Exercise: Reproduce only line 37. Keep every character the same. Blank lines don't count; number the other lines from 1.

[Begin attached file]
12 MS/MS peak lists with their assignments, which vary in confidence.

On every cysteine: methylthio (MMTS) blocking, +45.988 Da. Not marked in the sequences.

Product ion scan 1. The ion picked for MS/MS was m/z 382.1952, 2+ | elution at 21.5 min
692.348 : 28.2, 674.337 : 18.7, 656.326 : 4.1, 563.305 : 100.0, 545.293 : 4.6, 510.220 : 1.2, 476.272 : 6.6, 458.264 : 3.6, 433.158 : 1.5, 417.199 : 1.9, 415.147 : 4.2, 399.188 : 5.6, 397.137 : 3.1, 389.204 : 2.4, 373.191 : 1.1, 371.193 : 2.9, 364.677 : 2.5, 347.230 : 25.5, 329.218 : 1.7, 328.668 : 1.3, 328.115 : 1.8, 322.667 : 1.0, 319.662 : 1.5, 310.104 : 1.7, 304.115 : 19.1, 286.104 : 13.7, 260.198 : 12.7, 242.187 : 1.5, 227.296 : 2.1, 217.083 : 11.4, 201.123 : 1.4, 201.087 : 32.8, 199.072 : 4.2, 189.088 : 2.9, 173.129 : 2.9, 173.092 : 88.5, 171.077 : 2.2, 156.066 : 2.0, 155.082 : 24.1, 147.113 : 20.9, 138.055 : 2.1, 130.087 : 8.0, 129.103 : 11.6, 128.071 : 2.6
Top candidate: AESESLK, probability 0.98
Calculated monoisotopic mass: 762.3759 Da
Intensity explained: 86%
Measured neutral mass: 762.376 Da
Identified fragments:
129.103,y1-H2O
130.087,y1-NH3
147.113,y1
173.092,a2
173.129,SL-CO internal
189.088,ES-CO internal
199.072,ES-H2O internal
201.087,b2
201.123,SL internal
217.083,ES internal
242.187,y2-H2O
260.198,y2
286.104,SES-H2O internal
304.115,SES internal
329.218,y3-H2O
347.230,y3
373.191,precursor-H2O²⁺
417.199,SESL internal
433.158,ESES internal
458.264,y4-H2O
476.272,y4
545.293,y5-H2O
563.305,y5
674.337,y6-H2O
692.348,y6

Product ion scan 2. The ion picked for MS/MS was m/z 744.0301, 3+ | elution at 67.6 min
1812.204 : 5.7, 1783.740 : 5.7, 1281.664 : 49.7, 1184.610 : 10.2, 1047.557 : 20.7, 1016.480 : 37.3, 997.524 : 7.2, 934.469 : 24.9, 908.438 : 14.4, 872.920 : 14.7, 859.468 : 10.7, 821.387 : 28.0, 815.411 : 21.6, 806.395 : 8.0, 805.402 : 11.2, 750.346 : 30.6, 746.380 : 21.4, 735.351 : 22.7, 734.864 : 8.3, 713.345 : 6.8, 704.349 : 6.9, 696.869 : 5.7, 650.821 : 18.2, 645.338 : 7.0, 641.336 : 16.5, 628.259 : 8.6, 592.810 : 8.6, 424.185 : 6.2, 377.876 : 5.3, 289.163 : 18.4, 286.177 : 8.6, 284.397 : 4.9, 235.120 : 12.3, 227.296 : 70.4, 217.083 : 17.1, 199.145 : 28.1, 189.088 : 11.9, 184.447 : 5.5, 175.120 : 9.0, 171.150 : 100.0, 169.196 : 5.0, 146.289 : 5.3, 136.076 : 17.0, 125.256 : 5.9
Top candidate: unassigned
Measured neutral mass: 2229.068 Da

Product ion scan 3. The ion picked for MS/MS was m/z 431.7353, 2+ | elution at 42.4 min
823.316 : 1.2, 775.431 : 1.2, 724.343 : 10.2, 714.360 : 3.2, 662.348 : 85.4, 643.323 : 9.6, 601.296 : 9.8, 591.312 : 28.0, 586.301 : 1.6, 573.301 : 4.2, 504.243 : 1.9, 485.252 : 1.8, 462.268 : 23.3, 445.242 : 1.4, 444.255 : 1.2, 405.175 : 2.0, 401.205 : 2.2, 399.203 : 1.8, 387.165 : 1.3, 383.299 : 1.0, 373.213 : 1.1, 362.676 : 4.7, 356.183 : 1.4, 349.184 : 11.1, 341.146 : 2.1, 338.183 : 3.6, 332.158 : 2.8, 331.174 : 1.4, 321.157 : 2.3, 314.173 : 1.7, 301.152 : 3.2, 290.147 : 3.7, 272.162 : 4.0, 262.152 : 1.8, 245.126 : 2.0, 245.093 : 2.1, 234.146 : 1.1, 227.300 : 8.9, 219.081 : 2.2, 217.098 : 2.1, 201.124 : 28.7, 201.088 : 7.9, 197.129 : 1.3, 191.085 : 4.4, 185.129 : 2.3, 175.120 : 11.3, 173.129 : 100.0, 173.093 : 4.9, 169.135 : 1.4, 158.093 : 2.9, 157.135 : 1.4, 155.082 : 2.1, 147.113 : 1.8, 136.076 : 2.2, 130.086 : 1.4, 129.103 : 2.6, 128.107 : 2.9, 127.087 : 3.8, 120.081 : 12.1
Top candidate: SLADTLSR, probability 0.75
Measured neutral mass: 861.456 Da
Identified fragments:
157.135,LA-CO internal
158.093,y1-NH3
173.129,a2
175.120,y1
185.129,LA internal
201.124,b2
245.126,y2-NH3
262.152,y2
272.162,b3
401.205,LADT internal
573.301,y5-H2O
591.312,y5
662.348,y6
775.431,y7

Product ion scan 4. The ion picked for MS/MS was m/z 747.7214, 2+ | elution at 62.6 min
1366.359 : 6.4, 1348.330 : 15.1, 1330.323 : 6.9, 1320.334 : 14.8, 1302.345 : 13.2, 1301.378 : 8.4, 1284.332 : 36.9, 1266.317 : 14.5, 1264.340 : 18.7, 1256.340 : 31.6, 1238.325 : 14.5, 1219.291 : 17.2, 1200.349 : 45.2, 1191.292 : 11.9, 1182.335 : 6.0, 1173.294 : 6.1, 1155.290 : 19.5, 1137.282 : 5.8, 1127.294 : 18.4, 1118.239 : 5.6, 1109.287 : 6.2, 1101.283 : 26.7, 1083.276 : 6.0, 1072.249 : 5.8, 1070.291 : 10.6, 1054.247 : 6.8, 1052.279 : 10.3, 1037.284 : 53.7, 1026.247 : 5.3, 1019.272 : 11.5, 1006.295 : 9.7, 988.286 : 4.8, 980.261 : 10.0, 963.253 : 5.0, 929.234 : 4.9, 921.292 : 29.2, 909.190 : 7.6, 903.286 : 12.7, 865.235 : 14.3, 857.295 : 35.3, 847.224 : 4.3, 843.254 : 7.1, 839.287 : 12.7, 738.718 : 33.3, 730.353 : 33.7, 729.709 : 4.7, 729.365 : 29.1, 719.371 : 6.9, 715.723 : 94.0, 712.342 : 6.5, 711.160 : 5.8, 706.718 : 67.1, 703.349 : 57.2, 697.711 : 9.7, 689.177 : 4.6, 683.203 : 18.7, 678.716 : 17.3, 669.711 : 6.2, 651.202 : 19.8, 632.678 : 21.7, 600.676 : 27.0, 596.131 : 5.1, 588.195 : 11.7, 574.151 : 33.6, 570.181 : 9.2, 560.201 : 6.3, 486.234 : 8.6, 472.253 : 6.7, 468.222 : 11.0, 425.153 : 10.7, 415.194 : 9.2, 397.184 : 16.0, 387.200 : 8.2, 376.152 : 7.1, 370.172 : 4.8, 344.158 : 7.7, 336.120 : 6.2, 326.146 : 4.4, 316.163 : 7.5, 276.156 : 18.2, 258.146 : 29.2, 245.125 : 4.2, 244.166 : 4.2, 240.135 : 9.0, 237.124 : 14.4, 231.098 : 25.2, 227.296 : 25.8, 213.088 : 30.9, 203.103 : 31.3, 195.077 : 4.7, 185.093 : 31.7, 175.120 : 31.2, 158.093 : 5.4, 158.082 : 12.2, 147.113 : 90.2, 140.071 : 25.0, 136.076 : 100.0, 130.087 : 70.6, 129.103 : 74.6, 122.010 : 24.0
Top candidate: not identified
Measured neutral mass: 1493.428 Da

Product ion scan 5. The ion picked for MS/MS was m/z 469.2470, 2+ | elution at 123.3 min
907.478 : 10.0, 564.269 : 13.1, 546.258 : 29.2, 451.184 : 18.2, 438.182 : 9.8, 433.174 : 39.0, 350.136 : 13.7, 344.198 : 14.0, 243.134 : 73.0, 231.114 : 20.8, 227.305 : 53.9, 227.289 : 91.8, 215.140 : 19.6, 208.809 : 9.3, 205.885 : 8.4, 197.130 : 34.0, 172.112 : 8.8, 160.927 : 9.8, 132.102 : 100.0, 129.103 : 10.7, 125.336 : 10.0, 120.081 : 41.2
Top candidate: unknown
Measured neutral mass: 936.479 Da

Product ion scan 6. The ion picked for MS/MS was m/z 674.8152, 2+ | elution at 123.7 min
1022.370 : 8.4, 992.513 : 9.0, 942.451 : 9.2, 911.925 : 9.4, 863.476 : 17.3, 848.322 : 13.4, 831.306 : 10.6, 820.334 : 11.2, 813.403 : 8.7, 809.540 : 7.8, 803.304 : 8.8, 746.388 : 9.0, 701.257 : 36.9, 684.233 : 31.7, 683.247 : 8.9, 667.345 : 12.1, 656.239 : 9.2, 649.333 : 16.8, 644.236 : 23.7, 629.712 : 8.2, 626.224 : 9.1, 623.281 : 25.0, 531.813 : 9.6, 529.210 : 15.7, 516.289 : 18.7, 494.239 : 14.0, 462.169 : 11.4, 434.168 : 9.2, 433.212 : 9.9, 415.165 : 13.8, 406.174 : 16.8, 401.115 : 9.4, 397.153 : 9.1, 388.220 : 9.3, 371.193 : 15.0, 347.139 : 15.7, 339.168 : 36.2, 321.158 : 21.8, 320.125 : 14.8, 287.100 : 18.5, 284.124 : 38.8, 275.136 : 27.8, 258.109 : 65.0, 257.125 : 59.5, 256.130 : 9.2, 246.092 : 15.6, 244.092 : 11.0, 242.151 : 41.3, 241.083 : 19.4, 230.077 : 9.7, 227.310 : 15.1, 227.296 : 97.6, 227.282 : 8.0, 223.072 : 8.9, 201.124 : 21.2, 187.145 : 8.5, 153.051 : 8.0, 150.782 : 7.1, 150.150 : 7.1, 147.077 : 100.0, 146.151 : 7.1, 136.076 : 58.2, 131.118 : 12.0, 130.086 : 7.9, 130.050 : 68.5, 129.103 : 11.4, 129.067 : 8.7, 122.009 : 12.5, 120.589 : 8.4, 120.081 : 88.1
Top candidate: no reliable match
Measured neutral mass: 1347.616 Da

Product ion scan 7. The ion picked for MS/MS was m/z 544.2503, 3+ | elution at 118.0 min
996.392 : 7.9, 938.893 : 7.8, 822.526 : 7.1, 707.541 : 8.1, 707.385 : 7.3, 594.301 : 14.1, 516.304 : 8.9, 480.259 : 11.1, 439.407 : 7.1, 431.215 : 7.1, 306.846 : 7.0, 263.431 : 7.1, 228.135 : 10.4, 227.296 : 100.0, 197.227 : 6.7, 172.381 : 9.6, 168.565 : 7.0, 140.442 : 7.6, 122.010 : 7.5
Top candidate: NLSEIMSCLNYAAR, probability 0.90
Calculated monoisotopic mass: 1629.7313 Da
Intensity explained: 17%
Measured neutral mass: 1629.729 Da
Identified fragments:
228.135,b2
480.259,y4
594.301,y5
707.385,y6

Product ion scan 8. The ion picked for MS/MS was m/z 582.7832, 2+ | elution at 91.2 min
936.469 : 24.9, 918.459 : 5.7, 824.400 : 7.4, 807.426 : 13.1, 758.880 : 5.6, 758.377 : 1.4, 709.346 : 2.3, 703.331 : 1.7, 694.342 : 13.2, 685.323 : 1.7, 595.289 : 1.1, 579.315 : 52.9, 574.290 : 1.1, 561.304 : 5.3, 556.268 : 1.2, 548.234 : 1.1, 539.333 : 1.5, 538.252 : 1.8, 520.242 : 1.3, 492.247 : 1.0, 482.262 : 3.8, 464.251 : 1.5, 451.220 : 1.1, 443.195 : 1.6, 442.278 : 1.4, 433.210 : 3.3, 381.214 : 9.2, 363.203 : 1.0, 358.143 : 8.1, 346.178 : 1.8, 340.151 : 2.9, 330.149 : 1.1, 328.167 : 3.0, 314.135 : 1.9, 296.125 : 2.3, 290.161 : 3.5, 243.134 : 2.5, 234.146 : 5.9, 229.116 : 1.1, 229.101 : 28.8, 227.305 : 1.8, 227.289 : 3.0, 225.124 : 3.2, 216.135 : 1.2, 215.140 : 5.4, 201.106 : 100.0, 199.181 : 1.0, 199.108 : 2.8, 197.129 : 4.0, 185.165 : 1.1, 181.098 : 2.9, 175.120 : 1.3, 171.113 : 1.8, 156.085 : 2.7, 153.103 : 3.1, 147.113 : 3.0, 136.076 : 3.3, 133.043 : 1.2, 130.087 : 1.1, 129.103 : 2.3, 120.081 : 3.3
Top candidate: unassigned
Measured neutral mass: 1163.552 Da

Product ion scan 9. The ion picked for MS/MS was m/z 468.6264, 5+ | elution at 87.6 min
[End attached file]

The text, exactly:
Top candidate: unassigned